The light workbench

Dean O’Neil was asking about workbenches on the NPModelersyahoo group and I’ve had a post in the wings since summer, so, belatedly, here it is:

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I’m running a split shop with all of the heavy, dirty stuff happening at my father’s shop and the light, clean stuff at my place.  My most recent workbench is plain and functional,  built using regular 2X4s with a decent 3/4” ply top and 1/2″ ply backboard to keep things from rolling down the back or splashing against the wall. The need for some modularity meant that I screwed and bolted everything together  versus gluing and stapling or gluing and screwing the top as I would normally. With cross bracing the table is sturdy enough for my light work. In the recent Victoria shaker everything jiggled around for forty seconds (I must be on top of a garbage dump) but otherwise stayed put. I was very relieved that the feet (visible near the stool in the picture above) did their job and kept my stuff upright.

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I stand for much of my work  and opted for a higher top and that in turn allowed the use of some 60 year old furniture for under table storage. I had thought about placing tools on the backboard but they just rattle around when I run machines or hacksaw so I keep them in the drawers for the most part. A fairly old laptop is mounted flat on the backboard, mostly for CNC use, but it also sees duty as a picture display and a CAD viewer. As the computer runs a machine it is air gapped but this is mostly a formality as I don’t have internet access. The front two inches of the table are unsupported and this allows easy mounting of small vises and blocks for swing-arm mounted lighting. Being able to clamp clear across the front makes the arrangements customizable to the task at hand.RIMG0065 copy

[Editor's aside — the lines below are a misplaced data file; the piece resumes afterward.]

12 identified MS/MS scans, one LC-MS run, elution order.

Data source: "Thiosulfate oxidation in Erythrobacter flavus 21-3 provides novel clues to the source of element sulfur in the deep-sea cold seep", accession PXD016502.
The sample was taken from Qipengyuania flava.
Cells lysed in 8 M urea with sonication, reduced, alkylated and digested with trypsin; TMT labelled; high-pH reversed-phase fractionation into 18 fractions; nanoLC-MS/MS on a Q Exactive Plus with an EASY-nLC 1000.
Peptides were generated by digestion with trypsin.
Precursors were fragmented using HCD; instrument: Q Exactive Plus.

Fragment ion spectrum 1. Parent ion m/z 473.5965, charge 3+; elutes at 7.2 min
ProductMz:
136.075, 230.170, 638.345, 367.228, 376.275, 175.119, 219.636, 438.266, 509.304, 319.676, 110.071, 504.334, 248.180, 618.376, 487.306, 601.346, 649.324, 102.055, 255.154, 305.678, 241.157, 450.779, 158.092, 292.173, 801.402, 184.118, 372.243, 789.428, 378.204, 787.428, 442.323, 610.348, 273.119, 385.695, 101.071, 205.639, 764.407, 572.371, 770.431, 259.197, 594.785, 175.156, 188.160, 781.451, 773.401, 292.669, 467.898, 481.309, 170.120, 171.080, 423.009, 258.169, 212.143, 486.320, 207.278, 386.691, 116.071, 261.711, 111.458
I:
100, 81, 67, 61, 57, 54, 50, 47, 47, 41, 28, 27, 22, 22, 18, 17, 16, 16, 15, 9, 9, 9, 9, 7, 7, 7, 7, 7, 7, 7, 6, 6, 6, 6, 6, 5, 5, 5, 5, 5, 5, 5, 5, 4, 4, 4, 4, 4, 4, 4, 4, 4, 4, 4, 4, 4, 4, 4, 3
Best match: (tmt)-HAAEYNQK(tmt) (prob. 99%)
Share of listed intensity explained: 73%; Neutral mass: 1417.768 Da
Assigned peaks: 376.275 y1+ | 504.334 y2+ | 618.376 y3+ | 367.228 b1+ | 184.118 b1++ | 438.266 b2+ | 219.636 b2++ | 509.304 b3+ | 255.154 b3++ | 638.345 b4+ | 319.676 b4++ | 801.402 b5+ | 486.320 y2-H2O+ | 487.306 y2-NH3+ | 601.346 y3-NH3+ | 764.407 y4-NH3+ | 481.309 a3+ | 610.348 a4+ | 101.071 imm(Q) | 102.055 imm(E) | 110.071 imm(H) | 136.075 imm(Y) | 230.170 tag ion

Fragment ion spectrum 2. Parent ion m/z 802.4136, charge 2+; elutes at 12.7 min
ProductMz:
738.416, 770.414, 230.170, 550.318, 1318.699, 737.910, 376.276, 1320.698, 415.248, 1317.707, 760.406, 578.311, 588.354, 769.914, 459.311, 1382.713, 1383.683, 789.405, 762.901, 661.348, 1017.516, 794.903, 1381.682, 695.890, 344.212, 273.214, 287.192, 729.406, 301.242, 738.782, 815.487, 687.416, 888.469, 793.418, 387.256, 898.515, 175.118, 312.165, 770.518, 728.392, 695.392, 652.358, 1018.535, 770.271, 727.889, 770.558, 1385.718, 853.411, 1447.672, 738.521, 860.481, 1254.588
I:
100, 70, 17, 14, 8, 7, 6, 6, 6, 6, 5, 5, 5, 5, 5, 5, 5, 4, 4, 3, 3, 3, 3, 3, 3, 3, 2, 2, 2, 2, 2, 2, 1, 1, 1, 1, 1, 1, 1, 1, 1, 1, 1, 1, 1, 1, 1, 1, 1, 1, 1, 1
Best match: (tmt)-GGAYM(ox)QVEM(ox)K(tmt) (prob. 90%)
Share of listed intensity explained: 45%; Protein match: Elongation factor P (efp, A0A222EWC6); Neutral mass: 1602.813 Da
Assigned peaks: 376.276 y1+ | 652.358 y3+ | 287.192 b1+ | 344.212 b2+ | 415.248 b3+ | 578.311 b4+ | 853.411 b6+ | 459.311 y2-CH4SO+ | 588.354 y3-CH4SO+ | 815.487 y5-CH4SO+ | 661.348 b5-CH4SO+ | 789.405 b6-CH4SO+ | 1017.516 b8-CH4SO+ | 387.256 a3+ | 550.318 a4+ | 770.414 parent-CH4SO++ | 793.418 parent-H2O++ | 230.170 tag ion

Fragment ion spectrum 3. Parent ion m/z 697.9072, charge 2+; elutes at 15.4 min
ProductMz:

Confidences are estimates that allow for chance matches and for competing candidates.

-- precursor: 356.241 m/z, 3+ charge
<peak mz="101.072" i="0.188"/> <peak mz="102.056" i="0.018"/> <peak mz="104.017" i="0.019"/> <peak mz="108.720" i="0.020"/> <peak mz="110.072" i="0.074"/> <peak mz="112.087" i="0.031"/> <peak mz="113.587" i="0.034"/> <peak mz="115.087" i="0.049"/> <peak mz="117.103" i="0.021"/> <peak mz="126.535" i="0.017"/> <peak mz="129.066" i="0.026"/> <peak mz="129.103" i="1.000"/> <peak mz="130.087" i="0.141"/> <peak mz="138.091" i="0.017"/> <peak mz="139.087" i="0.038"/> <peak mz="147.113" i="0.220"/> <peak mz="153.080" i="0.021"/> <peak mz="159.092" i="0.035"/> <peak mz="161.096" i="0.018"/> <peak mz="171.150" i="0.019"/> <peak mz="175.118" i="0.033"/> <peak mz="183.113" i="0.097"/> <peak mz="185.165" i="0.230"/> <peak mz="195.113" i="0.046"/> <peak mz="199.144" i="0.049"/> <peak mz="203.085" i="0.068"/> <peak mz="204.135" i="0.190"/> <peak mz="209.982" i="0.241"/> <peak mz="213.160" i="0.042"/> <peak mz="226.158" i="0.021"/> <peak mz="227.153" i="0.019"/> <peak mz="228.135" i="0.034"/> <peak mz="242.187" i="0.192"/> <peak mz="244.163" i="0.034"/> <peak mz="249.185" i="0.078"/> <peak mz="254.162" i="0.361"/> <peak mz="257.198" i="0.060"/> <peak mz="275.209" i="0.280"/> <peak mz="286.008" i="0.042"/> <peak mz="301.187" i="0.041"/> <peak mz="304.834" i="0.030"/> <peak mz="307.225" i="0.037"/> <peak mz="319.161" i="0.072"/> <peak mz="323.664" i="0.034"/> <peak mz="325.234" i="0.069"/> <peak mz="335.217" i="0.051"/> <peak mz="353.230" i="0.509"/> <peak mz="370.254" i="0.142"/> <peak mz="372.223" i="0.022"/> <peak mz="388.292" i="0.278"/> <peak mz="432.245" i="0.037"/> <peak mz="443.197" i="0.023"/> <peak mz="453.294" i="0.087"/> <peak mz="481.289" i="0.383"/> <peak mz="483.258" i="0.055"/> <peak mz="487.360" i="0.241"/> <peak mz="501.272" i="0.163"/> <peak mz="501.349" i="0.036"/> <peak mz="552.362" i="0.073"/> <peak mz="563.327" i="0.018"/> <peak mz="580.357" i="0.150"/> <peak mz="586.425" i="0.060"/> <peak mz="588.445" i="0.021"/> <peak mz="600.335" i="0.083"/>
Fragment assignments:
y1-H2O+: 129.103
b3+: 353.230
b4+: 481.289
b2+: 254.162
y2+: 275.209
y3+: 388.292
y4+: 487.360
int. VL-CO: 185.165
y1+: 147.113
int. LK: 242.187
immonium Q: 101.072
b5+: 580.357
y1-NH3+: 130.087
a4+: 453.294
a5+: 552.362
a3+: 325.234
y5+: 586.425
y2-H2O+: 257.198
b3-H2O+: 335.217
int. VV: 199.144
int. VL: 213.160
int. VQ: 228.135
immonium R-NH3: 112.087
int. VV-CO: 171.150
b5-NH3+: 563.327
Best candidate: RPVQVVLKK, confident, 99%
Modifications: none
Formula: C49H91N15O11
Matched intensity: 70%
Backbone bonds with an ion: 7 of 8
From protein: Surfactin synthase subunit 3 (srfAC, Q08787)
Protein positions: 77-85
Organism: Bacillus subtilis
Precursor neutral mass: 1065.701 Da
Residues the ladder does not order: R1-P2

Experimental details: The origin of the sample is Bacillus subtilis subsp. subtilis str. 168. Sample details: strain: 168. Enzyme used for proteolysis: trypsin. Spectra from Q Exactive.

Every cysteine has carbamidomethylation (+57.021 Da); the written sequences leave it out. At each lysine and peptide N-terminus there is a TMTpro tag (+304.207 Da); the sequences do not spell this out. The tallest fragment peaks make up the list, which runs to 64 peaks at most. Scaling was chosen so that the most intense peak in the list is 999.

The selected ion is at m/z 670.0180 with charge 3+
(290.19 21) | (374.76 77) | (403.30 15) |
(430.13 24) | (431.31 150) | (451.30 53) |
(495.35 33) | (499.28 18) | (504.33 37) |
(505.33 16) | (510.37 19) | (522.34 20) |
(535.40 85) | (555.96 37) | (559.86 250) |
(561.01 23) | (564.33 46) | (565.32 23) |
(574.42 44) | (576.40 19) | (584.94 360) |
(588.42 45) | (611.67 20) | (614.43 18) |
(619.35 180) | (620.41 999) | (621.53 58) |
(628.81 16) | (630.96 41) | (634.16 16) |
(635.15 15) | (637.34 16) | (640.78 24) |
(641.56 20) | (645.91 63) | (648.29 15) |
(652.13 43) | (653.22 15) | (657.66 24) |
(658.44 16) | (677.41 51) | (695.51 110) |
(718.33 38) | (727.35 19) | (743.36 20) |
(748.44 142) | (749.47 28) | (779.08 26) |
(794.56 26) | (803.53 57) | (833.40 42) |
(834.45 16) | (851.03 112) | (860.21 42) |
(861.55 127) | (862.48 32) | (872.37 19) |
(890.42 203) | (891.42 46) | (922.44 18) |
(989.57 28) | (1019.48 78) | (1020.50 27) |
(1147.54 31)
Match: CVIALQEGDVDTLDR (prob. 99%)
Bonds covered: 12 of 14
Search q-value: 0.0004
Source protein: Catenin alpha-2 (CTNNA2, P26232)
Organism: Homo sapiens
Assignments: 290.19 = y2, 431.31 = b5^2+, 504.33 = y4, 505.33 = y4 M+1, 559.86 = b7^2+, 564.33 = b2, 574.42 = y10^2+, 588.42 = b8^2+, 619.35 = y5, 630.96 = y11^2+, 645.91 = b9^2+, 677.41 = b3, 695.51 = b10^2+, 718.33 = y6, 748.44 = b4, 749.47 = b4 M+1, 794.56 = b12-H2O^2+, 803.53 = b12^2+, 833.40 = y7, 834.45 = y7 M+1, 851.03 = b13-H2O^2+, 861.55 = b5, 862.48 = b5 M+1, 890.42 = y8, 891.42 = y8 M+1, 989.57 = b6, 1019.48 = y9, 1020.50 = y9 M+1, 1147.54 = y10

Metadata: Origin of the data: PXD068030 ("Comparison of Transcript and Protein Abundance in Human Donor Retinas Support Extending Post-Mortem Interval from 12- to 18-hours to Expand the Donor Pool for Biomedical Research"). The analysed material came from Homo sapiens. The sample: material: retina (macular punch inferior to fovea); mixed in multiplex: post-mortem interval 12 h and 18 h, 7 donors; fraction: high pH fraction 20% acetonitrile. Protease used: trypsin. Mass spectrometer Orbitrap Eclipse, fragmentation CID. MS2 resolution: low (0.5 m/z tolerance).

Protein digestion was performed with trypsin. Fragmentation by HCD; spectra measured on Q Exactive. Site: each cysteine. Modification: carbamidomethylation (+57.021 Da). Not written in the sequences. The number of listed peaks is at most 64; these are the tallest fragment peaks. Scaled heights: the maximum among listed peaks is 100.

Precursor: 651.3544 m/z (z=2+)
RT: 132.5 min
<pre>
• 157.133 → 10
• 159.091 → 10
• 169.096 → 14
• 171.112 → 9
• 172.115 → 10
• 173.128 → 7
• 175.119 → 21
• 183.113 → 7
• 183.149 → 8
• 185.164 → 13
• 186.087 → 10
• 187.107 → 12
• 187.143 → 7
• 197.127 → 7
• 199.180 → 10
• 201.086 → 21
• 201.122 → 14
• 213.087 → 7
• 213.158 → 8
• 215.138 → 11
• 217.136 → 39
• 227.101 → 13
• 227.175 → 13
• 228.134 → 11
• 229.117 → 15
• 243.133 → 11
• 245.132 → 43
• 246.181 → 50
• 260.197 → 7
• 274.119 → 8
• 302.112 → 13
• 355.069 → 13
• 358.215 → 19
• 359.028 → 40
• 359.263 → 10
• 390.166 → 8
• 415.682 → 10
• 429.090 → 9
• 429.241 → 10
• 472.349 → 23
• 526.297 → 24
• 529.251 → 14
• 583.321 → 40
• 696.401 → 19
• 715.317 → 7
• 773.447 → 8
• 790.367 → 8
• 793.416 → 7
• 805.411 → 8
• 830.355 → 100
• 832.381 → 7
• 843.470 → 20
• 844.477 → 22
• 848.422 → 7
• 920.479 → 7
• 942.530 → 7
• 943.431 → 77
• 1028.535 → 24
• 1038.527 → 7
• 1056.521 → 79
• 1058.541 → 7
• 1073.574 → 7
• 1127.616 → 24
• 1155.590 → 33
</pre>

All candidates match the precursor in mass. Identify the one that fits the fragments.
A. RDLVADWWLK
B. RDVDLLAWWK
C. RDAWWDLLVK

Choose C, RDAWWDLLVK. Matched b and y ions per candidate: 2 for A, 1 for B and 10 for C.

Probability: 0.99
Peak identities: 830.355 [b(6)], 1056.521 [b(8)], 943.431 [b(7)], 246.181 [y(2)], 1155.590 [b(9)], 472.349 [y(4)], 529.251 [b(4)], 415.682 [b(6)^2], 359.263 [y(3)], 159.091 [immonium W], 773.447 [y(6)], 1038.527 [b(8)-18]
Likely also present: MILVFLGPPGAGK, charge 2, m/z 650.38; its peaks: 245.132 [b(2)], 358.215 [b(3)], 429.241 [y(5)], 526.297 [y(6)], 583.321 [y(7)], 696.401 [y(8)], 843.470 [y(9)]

Those magnifying lights that everybody sells are very, very handy and, I would say, a must have for anyone doing small work. Quite often the difference between acceptable and unacceptable work on my part is related to how much light I have on offer. It can be night and day in terms of results so whatever you can spend on lighting is money well spent in my books. Something else I do whenever I can is to paint everything in the work area white. I’m not picky about sheen and I don’t need an off-white as many people recommend. The bench pictured hasn’t been painted yet and I regret that decision quite often. Inertia is the only thing holding up the paint job.




1 thought on “The light workbench

  1. Pingback: A new test track – Pembroke:87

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